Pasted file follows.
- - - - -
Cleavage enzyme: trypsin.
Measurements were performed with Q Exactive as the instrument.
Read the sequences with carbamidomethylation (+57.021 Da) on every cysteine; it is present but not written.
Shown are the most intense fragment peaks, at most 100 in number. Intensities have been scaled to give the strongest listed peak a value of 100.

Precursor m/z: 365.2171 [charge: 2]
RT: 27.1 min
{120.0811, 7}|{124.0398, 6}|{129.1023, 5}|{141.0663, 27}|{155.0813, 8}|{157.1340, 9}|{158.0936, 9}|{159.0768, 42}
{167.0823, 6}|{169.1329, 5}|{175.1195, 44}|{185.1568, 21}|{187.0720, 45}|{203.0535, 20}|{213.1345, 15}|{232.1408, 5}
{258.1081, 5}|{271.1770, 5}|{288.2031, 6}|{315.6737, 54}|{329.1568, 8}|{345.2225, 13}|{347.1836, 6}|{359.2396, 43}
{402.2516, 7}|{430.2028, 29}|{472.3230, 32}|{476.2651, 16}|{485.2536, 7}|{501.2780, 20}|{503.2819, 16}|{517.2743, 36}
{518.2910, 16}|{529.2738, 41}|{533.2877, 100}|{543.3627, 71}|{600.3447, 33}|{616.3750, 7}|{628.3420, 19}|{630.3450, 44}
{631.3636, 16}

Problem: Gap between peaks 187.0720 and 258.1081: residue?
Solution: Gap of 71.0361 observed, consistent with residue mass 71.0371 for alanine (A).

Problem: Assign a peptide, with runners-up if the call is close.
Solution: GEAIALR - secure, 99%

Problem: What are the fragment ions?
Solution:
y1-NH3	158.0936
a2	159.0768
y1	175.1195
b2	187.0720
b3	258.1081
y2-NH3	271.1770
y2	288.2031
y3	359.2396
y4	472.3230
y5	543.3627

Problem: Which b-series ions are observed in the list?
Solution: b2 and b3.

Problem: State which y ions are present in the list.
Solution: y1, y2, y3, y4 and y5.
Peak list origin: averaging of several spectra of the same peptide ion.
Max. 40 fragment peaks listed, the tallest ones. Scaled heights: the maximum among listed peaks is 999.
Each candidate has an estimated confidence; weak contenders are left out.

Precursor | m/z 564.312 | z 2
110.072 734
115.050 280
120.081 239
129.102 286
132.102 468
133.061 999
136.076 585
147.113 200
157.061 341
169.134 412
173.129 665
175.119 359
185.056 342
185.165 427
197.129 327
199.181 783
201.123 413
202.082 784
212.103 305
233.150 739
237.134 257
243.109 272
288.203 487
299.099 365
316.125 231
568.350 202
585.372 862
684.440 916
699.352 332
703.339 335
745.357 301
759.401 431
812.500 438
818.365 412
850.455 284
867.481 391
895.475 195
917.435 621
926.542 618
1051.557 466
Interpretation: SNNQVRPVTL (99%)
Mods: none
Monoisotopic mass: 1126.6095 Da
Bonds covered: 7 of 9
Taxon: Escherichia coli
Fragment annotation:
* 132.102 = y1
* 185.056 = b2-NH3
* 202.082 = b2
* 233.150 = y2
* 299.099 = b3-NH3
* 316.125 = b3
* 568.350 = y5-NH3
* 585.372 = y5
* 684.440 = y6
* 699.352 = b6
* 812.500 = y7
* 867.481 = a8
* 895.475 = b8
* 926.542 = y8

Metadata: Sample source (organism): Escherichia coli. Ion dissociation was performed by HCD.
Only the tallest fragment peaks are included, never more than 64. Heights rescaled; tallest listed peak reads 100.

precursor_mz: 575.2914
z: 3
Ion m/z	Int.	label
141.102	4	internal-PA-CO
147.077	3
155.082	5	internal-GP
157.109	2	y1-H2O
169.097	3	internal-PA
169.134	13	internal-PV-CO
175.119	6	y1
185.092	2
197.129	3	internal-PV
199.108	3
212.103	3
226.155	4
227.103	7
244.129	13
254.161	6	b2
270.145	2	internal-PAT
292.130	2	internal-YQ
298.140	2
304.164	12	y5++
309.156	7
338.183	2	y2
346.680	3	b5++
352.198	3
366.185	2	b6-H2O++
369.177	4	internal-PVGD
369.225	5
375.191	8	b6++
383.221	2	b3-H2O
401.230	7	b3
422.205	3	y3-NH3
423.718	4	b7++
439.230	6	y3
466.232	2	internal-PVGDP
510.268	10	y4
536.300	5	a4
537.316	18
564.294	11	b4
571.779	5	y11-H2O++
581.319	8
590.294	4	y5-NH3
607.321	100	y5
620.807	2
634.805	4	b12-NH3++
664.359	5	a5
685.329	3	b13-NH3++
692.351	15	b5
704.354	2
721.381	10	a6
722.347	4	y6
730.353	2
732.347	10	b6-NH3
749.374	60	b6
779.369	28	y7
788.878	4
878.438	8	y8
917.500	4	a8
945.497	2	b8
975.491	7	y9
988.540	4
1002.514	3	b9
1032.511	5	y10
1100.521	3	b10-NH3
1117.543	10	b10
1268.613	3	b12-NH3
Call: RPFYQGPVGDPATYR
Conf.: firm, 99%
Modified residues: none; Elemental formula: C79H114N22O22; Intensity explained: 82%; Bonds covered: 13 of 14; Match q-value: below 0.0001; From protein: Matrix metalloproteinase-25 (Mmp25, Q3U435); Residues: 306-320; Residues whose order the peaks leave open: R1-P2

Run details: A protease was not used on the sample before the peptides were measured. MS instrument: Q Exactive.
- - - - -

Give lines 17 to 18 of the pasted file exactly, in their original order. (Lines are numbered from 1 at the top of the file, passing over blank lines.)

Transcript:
Problem: What are the fragment ions?
Solution: